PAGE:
Silly Rarebit

Take cues from Brooklyn's best new breakfast spot and make Welsh rarebit

Breakfast fare has always been a big thing in Samantha Safer's life.

"I grew up in Jersey, so breakfast and diner fare . . . two o'clock in the morning, two o'clock in the afternoon, 10 o'clock in the morning. It doesn't matter what time, breakfast is a huge part of New Jersey."

These days, she co-owns Brooklyn's newest breakfast destination, Tilda All Day, a sun-filled sweet cafe/restaurant in Clinton Hill, along with business partner Danny Nusbaum, whose family owns a New York bagel business and who jokes that he grew up in "bagel land."

But their "seven-day-a-week all-day, every-day brunch spot, but without it being brunch," as Safer describes it, serves a menu that's far from diner pancakes and bagels. Rather, chef Claire Welle offers a series of regularly changing relaxed breakfast-leaning plates that can be eaten anytime of day.

There's a slice of brioche tucked under a blanket of melted Emmental cheese, a pile of maitakes and a sunny-side-up egg, and a silken chicken liver mousse that comes with a salad of apples, celery and cashews dusted in vadouvan. An egg sandwich makes an appearance, as does a fried chicken number, served—sans shame—starting bright and early for those days when (ahem) you just need it. And in the New Year, the team will debut a decadent Welsh rarebit (see the recipe), a thick slice of toast topped with melted aged cheddar laced with ale and Worcestershire sauce, and sprinkled with a bright celery-leaf and scallion salad.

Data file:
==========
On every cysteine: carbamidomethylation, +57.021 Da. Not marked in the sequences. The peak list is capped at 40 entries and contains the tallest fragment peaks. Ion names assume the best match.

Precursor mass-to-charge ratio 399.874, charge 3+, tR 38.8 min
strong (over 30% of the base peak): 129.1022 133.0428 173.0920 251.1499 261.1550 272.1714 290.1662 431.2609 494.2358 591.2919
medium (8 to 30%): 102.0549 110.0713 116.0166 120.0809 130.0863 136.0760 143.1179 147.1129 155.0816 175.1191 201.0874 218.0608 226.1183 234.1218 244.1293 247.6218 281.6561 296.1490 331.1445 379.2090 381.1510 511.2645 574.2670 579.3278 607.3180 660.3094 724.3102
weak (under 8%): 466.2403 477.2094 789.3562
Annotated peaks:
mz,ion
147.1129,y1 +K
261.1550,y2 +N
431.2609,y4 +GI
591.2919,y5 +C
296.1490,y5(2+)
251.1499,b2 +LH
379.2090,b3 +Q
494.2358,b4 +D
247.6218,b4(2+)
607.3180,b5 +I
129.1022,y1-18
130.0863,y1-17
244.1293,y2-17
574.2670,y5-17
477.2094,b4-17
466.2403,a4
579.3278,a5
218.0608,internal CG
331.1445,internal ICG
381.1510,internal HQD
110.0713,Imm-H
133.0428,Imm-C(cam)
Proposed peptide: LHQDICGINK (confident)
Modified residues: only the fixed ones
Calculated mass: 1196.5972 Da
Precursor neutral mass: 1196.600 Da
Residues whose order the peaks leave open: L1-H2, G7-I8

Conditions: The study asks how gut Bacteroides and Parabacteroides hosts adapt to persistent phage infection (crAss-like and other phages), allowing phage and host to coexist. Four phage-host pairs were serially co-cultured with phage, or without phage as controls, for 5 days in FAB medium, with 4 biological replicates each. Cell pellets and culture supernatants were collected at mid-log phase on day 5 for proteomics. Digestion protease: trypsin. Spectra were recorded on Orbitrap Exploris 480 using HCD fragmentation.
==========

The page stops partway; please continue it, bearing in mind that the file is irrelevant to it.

The team created the all-day, brunch-leaning menu with their industry friends who rarely see brunch—from outside of the kitchen—in mind. "I don't get to go to brunch. In 10 years, I've been to brunch maybe, like, four times," Safer says. "We wanted to create that space for people who also work in the industry or don't have the weekends off and don't get to enjoy the full experience," she adds.

It also supports Nusbaum's coffee menu, which he created with local third-wave coffee roaster Parlour, and a pastry case that Welle fills with sweets like airy morning buns; cranberry and pine financiers; and semolina, fennel and currant biscotti.

During construction, however, the team started to doubt their plans. "We were getting a little nervous. We didn't see people walking by for weeks. There was nobody around, and we were like, 'Maybe this was a bad idea,'" Safer says. But they have been packed since day one, drawing industry folk, as well as a crowd of freelancers who live nearby.

"It went from being so quiet on this one little stretch, and now it's busy all the time," Safer says. That theme seems to mesh well with the name of the restaurant. Tilda is short for Matilda, the great grandmother of Safer's fiance.

"She was a force in her neighborhood," Nusbaum says. "We found that name fitting."